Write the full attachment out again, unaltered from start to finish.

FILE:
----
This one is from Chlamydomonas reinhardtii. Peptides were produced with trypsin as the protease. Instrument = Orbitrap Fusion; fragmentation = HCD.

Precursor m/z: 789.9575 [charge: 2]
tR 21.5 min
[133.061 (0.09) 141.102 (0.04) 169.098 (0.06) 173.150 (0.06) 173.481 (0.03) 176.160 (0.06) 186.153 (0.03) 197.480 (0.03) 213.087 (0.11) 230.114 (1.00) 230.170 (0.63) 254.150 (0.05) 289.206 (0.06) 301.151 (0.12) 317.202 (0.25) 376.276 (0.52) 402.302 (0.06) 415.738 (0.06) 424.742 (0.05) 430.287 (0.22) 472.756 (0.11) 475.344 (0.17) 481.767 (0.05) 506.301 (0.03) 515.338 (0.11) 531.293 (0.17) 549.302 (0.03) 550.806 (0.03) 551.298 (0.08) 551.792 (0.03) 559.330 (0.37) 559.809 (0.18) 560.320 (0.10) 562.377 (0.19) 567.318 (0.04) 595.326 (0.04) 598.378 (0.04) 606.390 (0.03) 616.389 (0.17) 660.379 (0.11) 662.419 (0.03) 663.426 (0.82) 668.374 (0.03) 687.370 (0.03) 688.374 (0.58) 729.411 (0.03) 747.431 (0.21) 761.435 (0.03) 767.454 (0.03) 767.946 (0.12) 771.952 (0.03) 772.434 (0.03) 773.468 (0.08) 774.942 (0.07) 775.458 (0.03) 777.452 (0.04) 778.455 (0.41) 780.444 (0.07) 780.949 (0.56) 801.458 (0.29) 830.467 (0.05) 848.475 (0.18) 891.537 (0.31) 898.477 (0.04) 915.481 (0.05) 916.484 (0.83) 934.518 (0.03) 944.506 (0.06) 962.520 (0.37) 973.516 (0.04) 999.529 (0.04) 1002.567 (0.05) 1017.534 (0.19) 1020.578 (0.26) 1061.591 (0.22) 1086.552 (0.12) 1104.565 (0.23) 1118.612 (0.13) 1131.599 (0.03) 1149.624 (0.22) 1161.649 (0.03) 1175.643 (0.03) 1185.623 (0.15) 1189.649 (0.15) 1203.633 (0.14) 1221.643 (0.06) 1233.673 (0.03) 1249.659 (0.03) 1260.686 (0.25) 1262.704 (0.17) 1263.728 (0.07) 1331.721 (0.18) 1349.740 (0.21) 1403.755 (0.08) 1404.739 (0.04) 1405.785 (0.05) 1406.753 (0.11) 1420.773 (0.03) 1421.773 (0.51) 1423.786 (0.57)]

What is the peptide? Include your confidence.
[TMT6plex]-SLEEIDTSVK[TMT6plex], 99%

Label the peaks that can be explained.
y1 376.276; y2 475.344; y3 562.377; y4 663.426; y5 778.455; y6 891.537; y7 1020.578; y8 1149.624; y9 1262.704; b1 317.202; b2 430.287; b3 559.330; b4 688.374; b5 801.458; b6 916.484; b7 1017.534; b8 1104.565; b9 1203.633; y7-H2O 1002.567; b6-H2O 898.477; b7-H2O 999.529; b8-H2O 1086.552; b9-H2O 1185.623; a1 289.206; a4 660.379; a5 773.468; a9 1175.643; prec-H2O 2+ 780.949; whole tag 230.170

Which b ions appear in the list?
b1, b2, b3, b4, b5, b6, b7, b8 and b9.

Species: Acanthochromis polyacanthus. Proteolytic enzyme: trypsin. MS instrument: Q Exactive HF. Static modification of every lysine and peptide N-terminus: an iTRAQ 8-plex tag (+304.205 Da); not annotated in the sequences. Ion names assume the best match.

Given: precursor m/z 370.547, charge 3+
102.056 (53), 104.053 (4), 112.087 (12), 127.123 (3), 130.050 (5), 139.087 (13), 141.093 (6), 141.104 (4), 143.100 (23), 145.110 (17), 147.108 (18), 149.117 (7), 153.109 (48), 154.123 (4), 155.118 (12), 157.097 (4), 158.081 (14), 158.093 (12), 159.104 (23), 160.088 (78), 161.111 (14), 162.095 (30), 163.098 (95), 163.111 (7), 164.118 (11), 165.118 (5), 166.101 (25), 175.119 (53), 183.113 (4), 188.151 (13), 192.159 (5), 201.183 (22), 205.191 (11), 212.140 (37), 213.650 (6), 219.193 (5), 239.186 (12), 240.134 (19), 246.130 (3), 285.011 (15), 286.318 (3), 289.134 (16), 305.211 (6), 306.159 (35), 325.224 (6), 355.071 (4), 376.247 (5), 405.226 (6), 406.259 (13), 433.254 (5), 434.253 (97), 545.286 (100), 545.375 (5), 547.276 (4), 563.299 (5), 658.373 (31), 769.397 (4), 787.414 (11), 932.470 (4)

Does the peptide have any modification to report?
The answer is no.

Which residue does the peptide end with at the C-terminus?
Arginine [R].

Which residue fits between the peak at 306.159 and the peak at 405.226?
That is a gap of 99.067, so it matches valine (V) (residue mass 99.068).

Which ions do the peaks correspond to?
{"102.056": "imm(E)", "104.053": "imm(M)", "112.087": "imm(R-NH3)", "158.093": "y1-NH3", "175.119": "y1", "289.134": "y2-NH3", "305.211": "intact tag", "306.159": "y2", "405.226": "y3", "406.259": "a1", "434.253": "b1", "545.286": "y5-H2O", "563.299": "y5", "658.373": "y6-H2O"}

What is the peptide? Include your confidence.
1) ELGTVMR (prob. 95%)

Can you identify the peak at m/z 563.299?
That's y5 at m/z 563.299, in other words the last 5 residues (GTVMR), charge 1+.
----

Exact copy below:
This one is from Chlamydomonas reinhardtii. Peptides were produced with trypsin as the protease. Instrument = Orbitrap Fusion; fragmentation = HCD.

Precursor m/z: 789.9575 [charge: 2]
tR 21.5 min
[133.061 (0.09) 141.102 (0.04) 169.098 (0.06) 173.150 (0.06) 173.481 (0.03) 176.160 (0.06) 186.153 (0.03) 197.480 (0.03) 213.087 (0.11) 230.114 (1.00) 230.170 (0.63) 254.150 (0.05) 289.206 (0.06) 301.151 (0.12) 317.202 (0.25) 376.276 (0.52) 402.302 (0.06) 415.738 (0.06) 424.742 (0.05) 430.287 (0.22) 472.756 (0.11) 475.344 (0.17) 481.767 (0.05) 506.301 (0.03) 515.338 (0.11) 531.293 (0.17) 549.302 (0.03) 550.806 (0.03) 551.298 (0.08) 551.792 (0.03) 559.330 (0.37) 559.809 (0.18) 560.320 (0.10) 562.377 (0.19) 567.318 (0.04) 595.326 (0.04) 598.378 (0.04) 606.390 (0.03) 616.389 (0.17) 660.379 (0.11) 662.419 (0.03) 663.426 (0.82) 668.374 (0.03) 687.370 (0.03) 688.374 (0.58) 729.411 (0.03) 747.431 (0.21) 761.435 (0.03) 767.454 (0.03) 767.946 (0.12) 771.952 (0.03) 772.434 (0.03) 773.468 (0.08) 774.942 (0.07) 775.458 (0.03) 777.452 (0.04) 778.455 (0.41) 780.444 (0.07) 780.949 (0.56) 801.458 (0.29) 830.467 (0.05) 848.475 (0.18) 891.537 (0.31) 898.477 (0.04) 915.481 (0.05) 916.484 (0.83) 934.518 (0.03) 944.506 (0.06) 962.520 (0.37) 973.516 (0.04) 999.529 (0.04) 1002.567 (0.05) 1017.534 (0.19) 1020.578 (0.26) 1061.591 (0.22) 1086.552 (0.12) 1104.565 (0.23) 1118.612 (0.13) 1131.599 (0.03) 1149.624 (0.22) 1161.649 (0.03) 1175.643 (0.03) 1185.623 (0.15) 1189.649 (0.15) 1203.633 (0.14) 1221.643 (0.06) 1233.673 (0.03) 1249.659 (0.03) 1260.686 (0.25) 1262.704 (0.17) 1263.728 (0.07) 1331.721 (0.18) 1349.740 (0.21) 1403.755 (0.08) 1404.739 (0.04) 1405.785 (0.05) 1406.753 (0.11) 1420.773 (0.03) 1421.773 (0.51) 1423.786 (0.57)]

What is the peptide? Include your confidence.
[TMT6plex]-SLEEIDTSVK[TMT6plex], 99%

Label the peaks that can be explained.
y1 376.276; y2 475.344; y3 562.377; y4 663.426; y5 778.455; y6 891.537; y7 1020.578; y8 1149.624; y9 1262.704; b1 317.202; b2 430.287; b3 559.330; b4 688.374; b5 801.458; b6 916.484; b7 1017.534; b8 1104.565; b9 1203.633; y7-H2O 1002.567; b6-H2O 898.477; b7-H2O 999.529; b8-H2O 1086.552; b9-H2O 1185.623; a1 289.206; a4 660.379; a5 773.468; a9 1175.643; prec-H2O 2+ 780.949; whole tag 230.170

Which b ions appear in the list?
b1, b2, b3, b4, b5, b6, b7, b8 and b9.

Species: Acanthochromis polyacanthus. Proteolytic enzyme: trypsin. MS instrument: Q Exactive HF. Static modification of every lysine and peptide N-terminus: an iTRAQ 8-plex tag (+304.205 Da); not annotated in the sequences. Ion names assume the best match.

Given: precursor m/z 370.547, charge 3+
102.056 (53), 104.053 (4), 112.087 (12), 127.123 (3), 130.050 (5), 139.087 (13), 141.093 (6), 141.104 (4), 143.100 (23), 145.110 (17), 147.108 (18), 149.117 (7), 153.109 (48), 154.123 (4), 155.118 (12), 157.097 (4), 158.081 (14), 158.093 (12), 159.104 (23), 160.088 (78), 161.111 (14), 162.095 (30), 163.098 (95), 163.111 (7), 164.118 (11), 165.118 (5), 166.101 (25), 175.119 (53), 183.113 (4), 188.151 (13), 192.159 (5), 201.183 (22), 205.191 (11), 212.140 (37), 213.650 (6), 219.193 (5), 239.186 (12), 240.134 (19), 246.130 (3), 285.011 (15), 286.318 (3), 289.134 (16), 305.211 (6), 306.159 (35), 325.224 (6), 355.071 (4), 376.247 (5), 405.226 (6), 406.259 (13), 433.254 (5), 434.253 (97), 545.286 (100), 545.375 (5), 547.276 (4), 563.299 (5), 658.373 (31), 769.397 (4), 787.414 (11), 932.470 (4)

Does the peptide have any modification to report?
The answer is no.

Which residue does the peptide end with at the C-terminus?
Arginine [R].

Which residue fits between the peak at 306.159 and the peak at 405.226?
That is a gap of 99.067, so it matches valine (V) (residue mass 99.068).

Which ions do the peaks correspond to?
{"102.056": "imm(E)", "104.053": "imm(M)", "112.087": "imm(R-NH3)", "158.093": "y1-NH3", "175.119": "y1", "289.134": "y2-NH3", "305.211": "intact tag", "306.159": "y2", "405.226": "y3", "406.259": "a1", "434.253": "b1", "545.286": "y5-H2O", "563.299": "y5", "658.373": "y6-H2O"}

What is the peptide? Include your confidence.
1) ELGTVMR (prob. 95%)

Can you identify the peak at m/z 563.299?
That's y5 at m/z 563.299, in other words the last 5 residues (GTVMR), charge 1+.